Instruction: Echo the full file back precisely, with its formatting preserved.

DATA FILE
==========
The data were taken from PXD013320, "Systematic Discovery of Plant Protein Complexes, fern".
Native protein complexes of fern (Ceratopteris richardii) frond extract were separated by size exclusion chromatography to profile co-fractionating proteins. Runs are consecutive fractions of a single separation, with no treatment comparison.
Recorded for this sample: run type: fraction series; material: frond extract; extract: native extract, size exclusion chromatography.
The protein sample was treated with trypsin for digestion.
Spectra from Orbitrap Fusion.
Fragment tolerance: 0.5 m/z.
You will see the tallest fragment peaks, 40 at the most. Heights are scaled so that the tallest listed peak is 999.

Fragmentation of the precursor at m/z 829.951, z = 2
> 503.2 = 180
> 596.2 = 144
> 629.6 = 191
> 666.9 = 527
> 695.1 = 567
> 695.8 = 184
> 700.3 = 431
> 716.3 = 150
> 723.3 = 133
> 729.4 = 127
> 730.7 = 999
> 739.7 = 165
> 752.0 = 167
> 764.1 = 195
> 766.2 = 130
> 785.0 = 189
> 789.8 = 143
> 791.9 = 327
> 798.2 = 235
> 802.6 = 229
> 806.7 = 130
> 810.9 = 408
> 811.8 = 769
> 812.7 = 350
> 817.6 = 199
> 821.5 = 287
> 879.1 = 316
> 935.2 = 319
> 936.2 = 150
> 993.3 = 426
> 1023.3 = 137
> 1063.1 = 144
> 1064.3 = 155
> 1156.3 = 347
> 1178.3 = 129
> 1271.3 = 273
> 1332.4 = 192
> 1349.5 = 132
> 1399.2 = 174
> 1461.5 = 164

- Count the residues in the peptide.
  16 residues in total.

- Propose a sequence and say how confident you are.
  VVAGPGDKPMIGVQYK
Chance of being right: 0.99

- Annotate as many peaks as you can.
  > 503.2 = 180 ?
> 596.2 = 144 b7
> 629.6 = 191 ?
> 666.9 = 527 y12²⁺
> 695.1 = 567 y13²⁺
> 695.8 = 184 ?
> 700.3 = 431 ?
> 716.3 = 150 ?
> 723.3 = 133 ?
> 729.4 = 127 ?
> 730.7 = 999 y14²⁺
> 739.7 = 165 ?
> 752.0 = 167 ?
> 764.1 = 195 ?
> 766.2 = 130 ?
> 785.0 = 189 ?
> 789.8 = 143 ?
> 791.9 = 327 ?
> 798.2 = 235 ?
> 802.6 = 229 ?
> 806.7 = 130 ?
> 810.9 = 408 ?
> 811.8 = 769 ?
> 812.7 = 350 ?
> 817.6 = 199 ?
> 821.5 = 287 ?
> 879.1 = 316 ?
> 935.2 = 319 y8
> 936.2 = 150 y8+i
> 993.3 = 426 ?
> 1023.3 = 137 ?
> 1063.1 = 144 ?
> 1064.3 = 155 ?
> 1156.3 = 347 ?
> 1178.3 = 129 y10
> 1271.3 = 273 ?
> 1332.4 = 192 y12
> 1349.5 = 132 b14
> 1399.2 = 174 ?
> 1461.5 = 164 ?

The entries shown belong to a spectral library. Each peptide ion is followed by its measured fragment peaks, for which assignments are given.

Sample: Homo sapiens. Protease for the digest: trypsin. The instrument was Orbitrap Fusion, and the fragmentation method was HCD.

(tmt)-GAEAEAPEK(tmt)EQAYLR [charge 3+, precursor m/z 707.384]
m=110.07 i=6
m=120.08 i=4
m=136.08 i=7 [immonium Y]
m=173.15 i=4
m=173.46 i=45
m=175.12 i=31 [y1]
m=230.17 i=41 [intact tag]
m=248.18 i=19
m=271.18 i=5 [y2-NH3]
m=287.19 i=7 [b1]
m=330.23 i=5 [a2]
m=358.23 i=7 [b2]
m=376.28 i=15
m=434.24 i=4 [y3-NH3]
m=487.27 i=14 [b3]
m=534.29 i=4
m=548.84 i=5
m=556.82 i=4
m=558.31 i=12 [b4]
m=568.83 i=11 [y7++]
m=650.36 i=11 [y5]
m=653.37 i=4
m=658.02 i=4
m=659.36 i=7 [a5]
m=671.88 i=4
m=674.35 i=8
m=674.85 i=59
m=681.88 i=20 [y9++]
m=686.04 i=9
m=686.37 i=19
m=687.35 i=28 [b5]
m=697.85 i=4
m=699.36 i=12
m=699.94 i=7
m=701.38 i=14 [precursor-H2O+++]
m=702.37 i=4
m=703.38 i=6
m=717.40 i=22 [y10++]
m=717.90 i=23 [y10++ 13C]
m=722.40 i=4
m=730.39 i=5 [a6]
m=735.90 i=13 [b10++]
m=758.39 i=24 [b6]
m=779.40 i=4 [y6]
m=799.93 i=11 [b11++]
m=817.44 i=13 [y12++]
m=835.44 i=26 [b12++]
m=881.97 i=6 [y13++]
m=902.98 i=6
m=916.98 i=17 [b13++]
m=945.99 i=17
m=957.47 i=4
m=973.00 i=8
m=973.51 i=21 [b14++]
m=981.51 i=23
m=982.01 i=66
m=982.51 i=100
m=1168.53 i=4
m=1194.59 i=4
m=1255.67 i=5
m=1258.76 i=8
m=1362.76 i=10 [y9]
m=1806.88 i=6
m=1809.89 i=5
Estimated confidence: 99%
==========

The data were taken from PXD013320, "Systematic Discovery of Plant Protein Complexes, fern".
Native protein complexes of fern (Ceratopteris richardii) frond extract were separated by size exclusion chromatography to profile co-fractionating proteins. Runs are consecutive fractions of a single separation, with no treatment comparison.
Recorded for this sample: run type: fraction series; material: frond extract; extract: native extract, size exclusion chromatography.
The protein sample was treated with trypsin for digestion.
Spectra from Orbitrap Fusion.
Fragment tolerance: 0.5 m/z.
You will see the tallest fragment peaks, 40 at the most. Heights are scaled so that the tallest listed peak is 999.

Fragmentation of the precursor at m/z 829.951, z = 2
> 503.2 = 180
> 596.2 = 144
> 629.6 = 191
> 666.9 = 527
> 695.1 = 567
> 695.8 = 184
> 700.3 = 431
> 716.3 = 150
> 723.3 = 133
> 729.4 = 127
> 730.7 = 999
> 739.7 = 165
> 752.0 = 167
> 764.1 = 195
> 766.2 = 130
> 785.0 = 189
> 789.8 = 143
> 791.9 = 327
> 798.2 = 235
> 802.6 = 229
> 806.7 = 130
> 810.9 = 408
> 811.8 = 769
> 812.7 = 350
> 817.6 = 199
> 821.5 = 287
> 879.1 = 316
> 935.2 = 319
> 936.2 = 150
> 993.3 = 426
> 1023.3 = 137
> 1063.1 = 144
> 1064.3 = 155
> 1156.3 = 347
> 1178.3 = 129
> 1271.3 = 273
> 1332.4 = 192
> 1349.5 = 132
> 1399.2 = 174
> 1461.5 = 164

- Count the residues in the peptide.
  16 residues in total.

- Propose a sequence and say how confident you are.
  VVAGPGDKPMIGVQYK
Chance of being right: 0.99

- Annotate as many peaks as you can.
  > 503.2 = 180 ?
> 596.2 = 144 b7
> 629.6 = 191 ?
> 666.9 = 527 y12²⁺
> 695.1 = 567 y13²⁺
> 695.8 = 184 ?
> 700.3 = 431 ?
> 716.3 = 150 ?
> 723.3 = 133 ?
> 729.4 = 127 ?
> 730.7 = 999 y14²⁺
> 739.7 = 165 ?
> 752.0 = 167 ?
> 764.1 = 195 ?
> 766.2 = 130 ?
> 785.0 = 189 ?
> 789.8 = 143 ?
> 791.9 = 327 ?
> 798.2 = 235 ?
> 802.6 = 229 ?
> 806.7 = 130 ?
> 810.9 = 408 ?
> 811.8 = 769 ?
> 812.7 = 350 ?
> 817.6 = 199 ?
> 821.5 = 287 ?
> 879.1 = 316 ?
> 935.2 = 319 y8
> 936.2 = 150 y8+i
> 993.3 = 426 ?
> 1023.3 = 137 ?
> 1063.1 = 144 ?
> 1064.3 = 155 ?
> 1156.3 = 347 ?
> 1178.3 = 129 y10
> 1271.3 = 273 ?
> 1332.4 = 192 y12
> 1349.5 = 132 b14
> 1399.2 = 174 ?
> 1461.5 = 164 ?

The entries shown belong to a spectral library. Each peptide ion is followed by its measured fragment peaks, for which assignments are given.

Sample: Homo sapiens. Protease for the digest: trypsin. The instrument was Orbitrap Fusion, and the fragmentation method was HCD.

(tmt)-GAEAEAPEK(tmt)EQAYLR [charge 3+, precursor m/z 707.384]
m=110.07 i=6
m=120.08 i=4
m=136.08 i=7 [immonium Y]
m=173.15 i=4
m=173.46 i=45
m=175.12 i=31 [y1]
m=230.17 i=41 [intact tag]
m=248.18 i=19
m=271.18 i=5 [y2-NH3]
m=287.19 i=7 [b1]
m=330.23 i=5 [a2]
m=358.23 i=7 [b2]
m=376.28 i=15
m=434.24 i=4 [y3-NH3]
m=487.27 i=14 [b3]
m=534.29 i=4
m=548.84 i=5
m=556.82 i=4
m=558.31 i=12 [b4]
m=568.83 i=11 [y7++]
m=650.36 i=11 [y5]
m=653.37 i=4
m=658.02 i=4
m=659.36 i=7 [a5]
m=671.88 i=4
m=674.35 i=8
m=674.85 i=59
m=681.88 i=20 [y9++]
m=686.04 i=9
m=686.37 i=19
m=687.35 i=28 [b5]
m=697.85 i=4
m=699.36 i=12
m=699.94 i=7
m=701.38 i=14 [precursor-H2O+++]
m=702.37 i=4
m=703.38 i=6
m=717.40 i=22 [y10++]
m=717.90 i=23 [y10++ 13C]
m=722.40 i=4
m=730.39 i=5 [a6]
m=735.90 i=13 [b10++]
m=758.39 i=24 [b6]
m=779.40 i=4 [y6]
m=799.93 i=11 [b11++]
m=817.44 i=13 [y12++]
m=835.44 i=26 [b12++]
m=881.97 i=6 [y13++]
m=902.98 i=6
m=916.98 i=17 [b13++]
m=945.99 i=17
m=957.47 i=4
m=973.00 i=8
m=973.51 i=21 [b14++]
m=981.51 i=23
m=982.01 i=66
m=982.51 i=100
m=1168.53 i=4
m=1194.59 i=4
m=1255.67 i=5
m=1258.76 i=8
m=1362.76 i=10 [y9]
m=1806.88 i=6
m=1809.89 i=5
Estimated confidence: 99%